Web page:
Directed by: Akira Kurosawa » Written by: Shinobu Hashimoto, Akira Kurosawa and Hideo Oguni, 1952 » Region/Time: Japan, black & white, 143 minutes.

Starring: Takashi Shimura as Kanji Watanabe » Nobuo Kaneko as Mitsuo Watanabe » Kyôko Seki as Kazue Watanabe » Yûnosuke Itô as The Novelist » Miki Odagiri as Toyo » Makoto Kobori as Kiichi Watanabe » Kumeko Urabe as Tatsu Watanabe » Bokuzen Hidari as Ohara » Minosuke Yamada as Subordinate Clerk Saito » Kamatari Fujiwara as Sub-Section Chief Ono » Nobuo Nakamura as Deputy Mayor » Shinichi Himori as Kimura.

“We humans are so careless. We only realise how beautiful life is when we chance upon death.”

One of the indisputably great filmmakers of the world, Japan’s Akira Kurosawa made 30 films during his career, spanning works by Dostoevsky and Shakespeare, as well as samurai films and modern-day detective picture. Inspired by Leo Tolstoy’s 1886 novella The Death of Ivan Ilyich, Ikiru (which translates to “To Live” in English) is an examination of the “life worth living.” As Mel Gibson once said, “Every man dies. Not every man really lives.”

Watanabe, the protagonist of the film, is the chief bureaucrat in the Public Affairs department of a large city. The narrator even tells the viewer that it would be “tiresome” to meet Watanabe now as “he’s simply passing time without actually living his life. In other words, he’s not really even alive.” One of his coworkers, Toyo tells a joke to the assembled department: “You’ve never had a day off, have you?” “No.” “Why? Are you indispensable?” “No. I don’t want them to find out they can do without me.” Watanabe finds the joke hits uncomfortably close to home.

The next day he goes to the doctor’s, as he has had some stomach pains and, although the doctors try to keep it from him, learns that he has stomach cancer and perhaps only a few months to live. In response, he runs from his responsibilities and spends his nights drinking. At a bar, he befriends a novelist, who tells him “it’s suicide to drink when you have stomach cancer” before realising perhaps that is Watanabe’s intent. The novelist takes him on an all-night bender as Watanabe tries to experience as much of life’s pleasures as he can, having missed them in his long career as a devoted civil servant. They go drinking, eating, gambling and dancing, as well as going to a strip club and hiring prostitutes for company. At one point, Watanabe ends up at a night club and requests the pianist to play a song from his childhood. The pianist stops playing, however, as Watanabe starts singing along to the music. He sings a plaintive song that becomes his theme for the rest of the movie: “Life is brief. Fall in love, dear maiden, while your lips are still red and before you are cold, for there will be no tomorrow.” On the way home, Watanabe and the author must stop the cab so he can puke up blood in the alleyway. The novelist realises that one cannot escape death.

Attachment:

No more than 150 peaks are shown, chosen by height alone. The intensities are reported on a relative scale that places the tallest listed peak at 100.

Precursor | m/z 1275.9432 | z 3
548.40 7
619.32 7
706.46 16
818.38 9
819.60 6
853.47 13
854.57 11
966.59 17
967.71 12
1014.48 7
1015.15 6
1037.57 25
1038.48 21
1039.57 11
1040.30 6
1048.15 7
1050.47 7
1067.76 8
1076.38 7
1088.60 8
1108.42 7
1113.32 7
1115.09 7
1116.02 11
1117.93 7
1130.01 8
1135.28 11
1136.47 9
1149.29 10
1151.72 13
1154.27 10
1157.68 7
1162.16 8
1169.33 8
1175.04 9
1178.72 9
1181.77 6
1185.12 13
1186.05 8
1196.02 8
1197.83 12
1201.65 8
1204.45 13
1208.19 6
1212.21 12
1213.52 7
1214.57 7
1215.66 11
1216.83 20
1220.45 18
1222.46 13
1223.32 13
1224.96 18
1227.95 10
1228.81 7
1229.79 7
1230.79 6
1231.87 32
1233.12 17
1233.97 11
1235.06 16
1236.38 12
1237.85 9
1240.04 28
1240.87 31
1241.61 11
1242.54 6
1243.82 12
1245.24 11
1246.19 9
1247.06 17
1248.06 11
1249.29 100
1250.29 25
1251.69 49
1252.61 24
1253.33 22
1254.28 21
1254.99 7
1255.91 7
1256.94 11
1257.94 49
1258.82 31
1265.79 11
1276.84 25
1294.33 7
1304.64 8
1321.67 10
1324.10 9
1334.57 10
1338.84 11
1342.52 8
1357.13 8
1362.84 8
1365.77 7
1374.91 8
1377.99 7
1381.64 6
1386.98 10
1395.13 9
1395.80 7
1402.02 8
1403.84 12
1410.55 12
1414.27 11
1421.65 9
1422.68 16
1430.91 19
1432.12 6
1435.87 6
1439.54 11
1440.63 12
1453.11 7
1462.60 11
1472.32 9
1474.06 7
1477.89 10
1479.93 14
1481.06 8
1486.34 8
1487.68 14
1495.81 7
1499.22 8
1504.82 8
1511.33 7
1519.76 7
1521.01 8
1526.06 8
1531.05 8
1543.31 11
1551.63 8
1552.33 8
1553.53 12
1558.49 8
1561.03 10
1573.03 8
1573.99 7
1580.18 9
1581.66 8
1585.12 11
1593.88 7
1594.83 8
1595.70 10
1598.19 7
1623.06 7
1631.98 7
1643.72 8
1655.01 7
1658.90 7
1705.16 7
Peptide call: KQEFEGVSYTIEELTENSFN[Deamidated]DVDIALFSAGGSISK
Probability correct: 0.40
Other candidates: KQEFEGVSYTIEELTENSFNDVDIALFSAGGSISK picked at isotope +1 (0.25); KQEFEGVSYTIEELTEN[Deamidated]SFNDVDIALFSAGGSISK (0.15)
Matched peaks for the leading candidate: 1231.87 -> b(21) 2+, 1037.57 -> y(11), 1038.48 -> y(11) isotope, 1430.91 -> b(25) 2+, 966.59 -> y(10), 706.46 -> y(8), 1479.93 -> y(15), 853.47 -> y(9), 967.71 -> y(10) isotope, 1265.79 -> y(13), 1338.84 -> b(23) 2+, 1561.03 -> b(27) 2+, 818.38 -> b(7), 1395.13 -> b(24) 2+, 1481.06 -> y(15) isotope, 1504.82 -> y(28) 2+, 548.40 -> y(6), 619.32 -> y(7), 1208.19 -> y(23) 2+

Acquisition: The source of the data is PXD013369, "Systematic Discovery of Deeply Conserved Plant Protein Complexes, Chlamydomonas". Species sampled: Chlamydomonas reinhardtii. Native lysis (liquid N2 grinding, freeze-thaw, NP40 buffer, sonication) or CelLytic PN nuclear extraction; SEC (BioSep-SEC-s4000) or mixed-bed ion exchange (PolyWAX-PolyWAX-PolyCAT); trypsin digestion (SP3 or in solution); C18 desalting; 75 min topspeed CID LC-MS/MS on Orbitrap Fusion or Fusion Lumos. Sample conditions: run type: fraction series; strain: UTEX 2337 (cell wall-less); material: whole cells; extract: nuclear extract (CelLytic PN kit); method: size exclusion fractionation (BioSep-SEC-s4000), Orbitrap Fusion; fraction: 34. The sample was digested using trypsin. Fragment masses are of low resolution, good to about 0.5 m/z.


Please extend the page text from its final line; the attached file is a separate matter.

The next day, he tries to improve his relationship with his son, and flashes back to all the times he has disappointed his son as a father. In a parallel to Ivan Ilyich, Watanabe realises he is unable to easily communicate with his family. Instead, he meets one of his coworkers, the young, female Toyo, who encounters him in the street. She wants to quit the civil service, but cannot, because Watanabe, who is still absent from work, is not there to stamp her resignation. He agrees to do this for her and they start to spend time together, which eventually confuses Toyo.

Watanabe finally tells Toyo that he is dying and tries to explain what her company means to him. After several false starts, he decides that it is that she is so full of life, and that he is jealous of that. If he could only be like her for just one day, he would die happily. He asks her to show him how to be like she is. Her response at first sends him into the deepest despair, but then he is inspired to accomplish something tangible at his office. He returns to work with a renewed zeal and tackles the unsanitary pond that was brought up in the opening sequence.

Shortly after seeing him begin this project, the movie flashes forward several months and we find ourselves at Watanabe’s funeral. The deputy mayor, his coworkers, his brother, son and his son’s wife are all in attendance. We discover that the diseased pond has been cleaned up and a park has been built on the site. The deputy mayor is trying to take credit for its completion, but the people of the area know that it was Watanabe’s work and devotion that led to its construction. We also discover that Watanabe has died in the snow, sitting on a swing in his park singing his song. Finally, near the end of the film, as Watanabe’s coworkers begin to realise he knew he was dying, one of them recalls something he said. I think it is a worthy motto to live one’s life by. “I can’t afford to hate people—I haven’t got that kind of time.”

The movie goes to great lengths to avoid being maudlin, as shown by the final scene, in which Kimura, one of Watanabe’s old subordinates, tries to stand up for the public over and issue, but finds he doesn’t have the courage. He ends up sitting back in his workspace, engulfed by paperwork. Kurosawa seems to be telling us that bureaucracy cannot be changed, but we must still stand up to it, as often as we can.

Up Next in the Film Canon: The rare case of a sequel that is better than the original (also motherhood and Vietnam disguised as science-fiction).